Hypothesis H2 suggests that the memory-experience gap is larger for episodes of unpleasant emotions than for episodes of pleasant emotions. Below we seek to verify that the seeded condition leads to a worse experience compared to the unseeded condition. We do this by using two metrics: (1) Differences in ratings between conditions and (2) The level of emotional fluctuation experienced.

Differences in Ratings.

In Table 1, the overall mean refers to the mean of retrospective and concurrent ratings combined. In the seeded condition the overall mean rating of Pleasure is 4.7 (SD = 1.8) while the overall mean is 5.6 (SD = 1.5) in the unseeded condition. An independent samples t-test at the .05 level reveals a significant difference between conditions (t = −4.1, df = 226, p = 0.0).

Participants rated the experienced level of Arousal to be higher in the seeded condition (overall mean = 4.5, SD = 1.8) than in the unseeded condition (overall mean = 3.8, SD = 2.1). An independent samples t-test indicates that this difference is significant (t = −2.4, df = 226, p = 0.02).

Finally, participants expressed a lower level of Dominance in the seeded condition (overall mean = 4.5, SD = 1.8) compared to the unseeded condition (overall mean = 5.4, SD = 1.4). This difference is also significant (t = −4.1, df = 226, p = 0.0).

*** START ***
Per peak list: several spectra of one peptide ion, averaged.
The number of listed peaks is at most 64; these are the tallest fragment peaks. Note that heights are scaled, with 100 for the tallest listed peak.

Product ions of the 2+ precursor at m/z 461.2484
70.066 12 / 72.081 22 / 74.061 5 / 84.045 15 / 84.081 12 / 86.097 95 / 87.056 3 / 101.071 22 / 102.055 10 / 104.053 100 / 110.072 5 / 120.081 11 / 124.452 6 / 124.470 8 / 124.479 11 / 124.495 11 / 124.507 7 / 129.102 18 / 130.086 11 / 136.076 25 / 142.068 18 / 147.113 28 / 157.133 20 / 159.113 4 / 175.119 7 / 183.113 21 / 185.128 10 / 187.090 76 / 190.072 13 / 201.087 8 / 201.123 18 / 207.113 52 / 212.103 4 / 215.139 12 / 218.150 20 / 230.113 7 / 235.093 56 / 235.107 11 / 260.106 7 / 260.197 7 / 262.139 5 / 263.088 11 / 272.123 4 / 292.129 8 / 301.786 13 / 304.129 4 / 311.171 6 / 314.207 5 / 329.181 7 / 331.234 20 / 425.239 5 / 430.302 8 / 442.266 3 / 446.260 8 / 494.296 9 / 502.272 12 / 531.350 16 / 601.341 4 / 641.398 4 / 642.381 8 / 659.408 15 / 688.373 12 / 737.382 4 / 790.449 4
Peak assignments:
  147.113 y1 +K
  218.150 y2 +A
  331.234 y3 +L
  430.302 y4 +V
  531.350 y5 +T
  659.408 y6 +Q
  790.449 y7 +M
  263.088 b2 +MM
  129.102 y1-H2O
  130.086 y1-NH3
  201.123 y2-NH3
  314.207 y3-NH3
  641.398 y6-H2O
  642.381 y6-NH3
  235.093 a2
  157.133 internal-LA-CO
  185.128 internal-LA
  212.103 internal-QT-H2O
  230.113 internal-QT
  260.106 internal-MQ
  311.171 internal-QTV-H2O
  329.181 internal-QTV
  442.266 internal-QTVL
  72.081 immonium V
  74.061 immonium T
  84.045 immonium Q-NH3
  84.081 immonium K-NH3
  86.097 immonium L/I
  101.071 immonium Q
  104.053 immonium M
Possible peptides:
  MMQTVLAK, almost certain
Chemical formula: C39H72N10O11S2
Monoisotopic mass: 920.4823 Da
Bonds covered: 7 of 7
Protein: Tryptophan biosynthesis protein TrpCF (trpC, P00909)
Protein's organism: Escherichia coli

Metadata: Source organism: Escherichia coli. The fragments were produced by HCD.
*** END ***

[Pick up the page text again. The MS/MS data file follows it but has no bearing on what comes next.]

In sum, emotions experienced in the seeded condition were more negative with a higher level of arousal compared to the unseeded condition. Emotions in the seeded condition were rated as less dominant than emotions in the unseeded condition.

Differences in Emotional Fluctuation.

As mentioned in Sect. 2.2 “Measuring Emotions”, GSR data shows fluctuations in arousal. Intuitively, the system version that was seeded with usability problems will lead to a higher level of fluctuation in arousal as the stress level increases when encountering a usability problem. Figure 2 shows two typical examples of GSR data obtained, one example from the unseeded condition (top) and one from the seeded (bottom). By visual inspection, the above examples appear to fluctuate differently with the seeded example having more peaks and a higher level of variance in arousal.